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Monday, January 7, 2013

Original 1966 Television Car "Batmobile" Started With a Kiss

A concept cars' journey into fame really took off from having the blues, to going in the red, then re-emerging far into the black:

Whereas most tv cars exist in multiple versions with no singular/non-repeatable origin (such as the Monkee Mobile, see:, George Barris' onscreen Batmobile was born from an originally fully-working custom one-off 1955 Lincoln Futura concept car with a cosmetically (but pivotally historical) reworked body. Although never put into mass production (unless you consider the Futura model kits as being mass-produced cars), the Futura concept influenced Lincoln's design ethos throughout the rest of the 1950s, with the tailfin era and motif assuming the controlling design idiom. 

Originally designed by Bill Schmidt, Lincoln-Mercury's chief design stylist at the time, Futura was hand-built for $250,000 in 1954 by Ghia Body Works in Turin, Italy, for an unveiling at the 1955 Detroit Auto Show. Its huge success there ensured Futura would be an excellent publicity generating machine for Ford in the intervening years before Barris' involvement.

But a decade flew by and Batman signaled. 

And with such staggeringly short turnaround time, Barris looked no further than his own prop yard to a rusting red form that once graced the silver screen with Glenn Ford and Debbie Reynolds in an entirely forgettable film entitled It Started With a Kiss, from 1959. Repainted gloss red for the movie, ownership of the Lincoln went from Ford (where it was showcased for a few years to garner publicity) then transferred to Barris where he used it on the Kiss (bought from Ford for $1)whereafter he kept it at his shop, Barris Kustom Industries, in North Hollywood, California (and he has been the owner of the car ever since):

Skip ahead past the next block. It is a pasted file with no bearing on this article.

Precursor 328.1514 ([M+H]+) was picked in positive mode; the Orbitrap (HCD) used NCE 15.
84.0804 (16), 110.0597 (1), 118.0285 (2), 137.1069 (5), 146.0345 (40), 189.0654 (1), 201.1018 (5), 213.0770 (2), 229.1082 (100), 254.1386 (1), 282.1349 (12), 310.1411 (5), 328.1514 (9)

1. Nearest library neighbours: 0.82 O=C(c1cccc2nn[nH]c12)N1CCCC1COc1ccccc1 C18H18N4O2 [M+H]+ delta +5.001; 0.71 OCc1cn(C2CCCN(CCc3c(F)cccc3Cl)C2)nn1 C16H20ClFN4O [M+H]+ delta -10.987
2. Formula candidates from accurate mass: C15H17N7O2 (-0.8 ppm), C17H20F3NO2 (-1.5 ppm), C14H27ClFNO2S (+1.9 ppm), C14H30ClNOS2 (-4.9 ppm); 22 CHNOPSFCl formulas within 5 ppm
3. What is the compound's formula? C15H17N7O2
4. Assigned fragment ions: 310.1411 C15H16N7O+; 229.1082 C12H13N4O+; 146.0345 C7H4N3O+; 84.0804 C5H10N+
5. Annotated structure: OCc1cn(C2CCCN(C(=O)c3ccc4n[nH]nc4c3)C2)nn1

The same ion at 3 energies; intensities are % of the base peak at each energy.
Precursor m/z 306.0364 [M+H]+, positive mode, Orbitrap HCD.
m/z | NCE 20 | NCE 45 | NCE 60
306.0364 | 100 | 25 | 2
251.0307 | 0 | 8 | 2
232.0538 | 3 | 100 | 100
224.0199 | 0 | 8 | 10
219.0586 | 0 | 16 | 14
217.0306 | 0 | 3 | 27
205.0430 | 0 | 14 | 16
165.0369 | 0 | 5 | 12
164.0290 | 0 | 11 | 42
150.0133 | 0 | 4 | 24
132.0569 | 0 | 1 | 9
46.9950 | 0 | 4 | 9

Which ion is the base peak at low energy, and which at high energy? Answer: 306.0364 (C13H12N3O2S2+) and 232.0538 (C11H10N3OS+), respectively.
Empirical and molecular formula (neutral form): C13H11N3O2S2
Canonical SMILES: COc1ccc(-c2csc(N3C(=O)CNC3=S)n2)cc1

With most of the work already done for him, Futura's civilian luxury appeal; however, would not pass for a Batmobile. He was so close but so far. Therefore, Barris was then challenged to transform the originally blue-white pearlescent bespoke Lincoln (which was red by the time Barris acquired it) --in only three weeks-- to become one of the main characters in a television series. The final creation had to matter hugely and what resulted in such a short gestation period is nothing short of astonishing.